"Customs officials were very helpful and cooperative, but it certainly appears that the new border crossing regulations in the United States and the eAPIS system had a detrimental effect on aircraft arrivals from north of the border," she said. "The people I spoke with who did fly down said that it was not as difficult as some were making it out to be, but pilots seemed to deal with the large changes in the procedures by not dealing with them."

One Canadian who flew in described it as "One more thing to do on top of everything else," rating about a "3" on the "hassle scale" of 1-10. Another said that the people the new regulations are trying to keep out would never comply with the new regulations. "So what good is it?"  Read more

spacer
FLIGHT STUDENT INDICTED FOR STEALING C-172, FLYING INTO U.S.
A Canadian man accused of stealing a single-engine plane from a college in Thunder Bay, Ont., in April and piloting it across three U.S. states was indicted by a federal grand jury in St. Louis in June. Adam Dylan Leon, 31, was charged with interstate transportation of a stolen aircraft; importation of a stolen aircraft, and illegal entry. He faces a maximum of 20 years and six months in prison. He allegedly told officials that the act was an attempt at suicide. The Cessna 172 flew across Lake Superior and over Michigan, Wisconsin and Illinois before landing in Missouri with about 30 minutes' worth of fuel left in the tank. Read more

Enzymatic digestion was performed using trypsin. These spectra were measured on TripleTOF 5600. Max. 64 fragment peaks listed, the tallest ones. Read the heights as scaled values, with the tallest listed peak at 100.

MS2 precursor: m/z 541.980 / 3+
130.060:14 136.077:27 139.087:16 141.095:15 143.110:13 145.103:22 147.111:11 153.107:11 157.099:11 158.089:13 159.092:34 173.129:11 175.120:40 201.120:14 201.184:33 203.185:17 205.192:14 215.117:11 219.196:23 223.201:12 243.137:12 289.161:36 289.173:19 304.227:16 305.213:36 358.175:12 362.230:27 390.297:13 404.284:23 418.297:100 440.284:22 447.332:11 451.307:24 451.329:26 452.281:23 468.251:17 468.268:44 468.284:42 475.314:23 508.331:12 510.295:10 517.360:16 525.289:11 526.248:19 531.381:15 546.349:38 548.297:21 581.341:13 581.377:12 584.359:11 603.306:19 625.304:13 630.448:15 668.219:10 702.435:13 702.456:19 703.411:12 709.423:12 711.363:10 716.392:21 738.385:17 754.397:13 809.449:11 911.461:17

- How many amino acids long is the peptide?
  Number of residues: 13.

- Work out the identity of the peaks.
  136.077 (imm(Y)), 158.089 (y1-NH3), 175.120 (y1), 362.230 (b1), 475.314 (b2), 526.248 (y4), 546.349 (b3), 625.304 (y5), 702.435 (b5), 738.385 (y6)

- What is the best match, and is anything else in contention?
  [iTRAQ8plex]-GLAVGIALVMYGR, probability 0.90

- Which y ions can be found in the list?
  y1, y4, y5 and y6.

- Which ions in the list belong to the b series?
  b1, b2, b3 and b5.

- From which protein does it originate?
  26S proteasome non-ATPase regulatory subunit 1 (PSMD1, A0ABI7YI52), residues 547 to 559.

spacer
REDFORD HENRY MULOCK - CANADA'S FIRST ACE
Red' Mulock may have been the second Canadian to join the Royal Naval Air Service, (RNAS) but it was a notoriety for 'firsts' that dominated his flying. He has rightfully been called Canada's most versatile and experienced airman of the Great War 1914-1918. (l)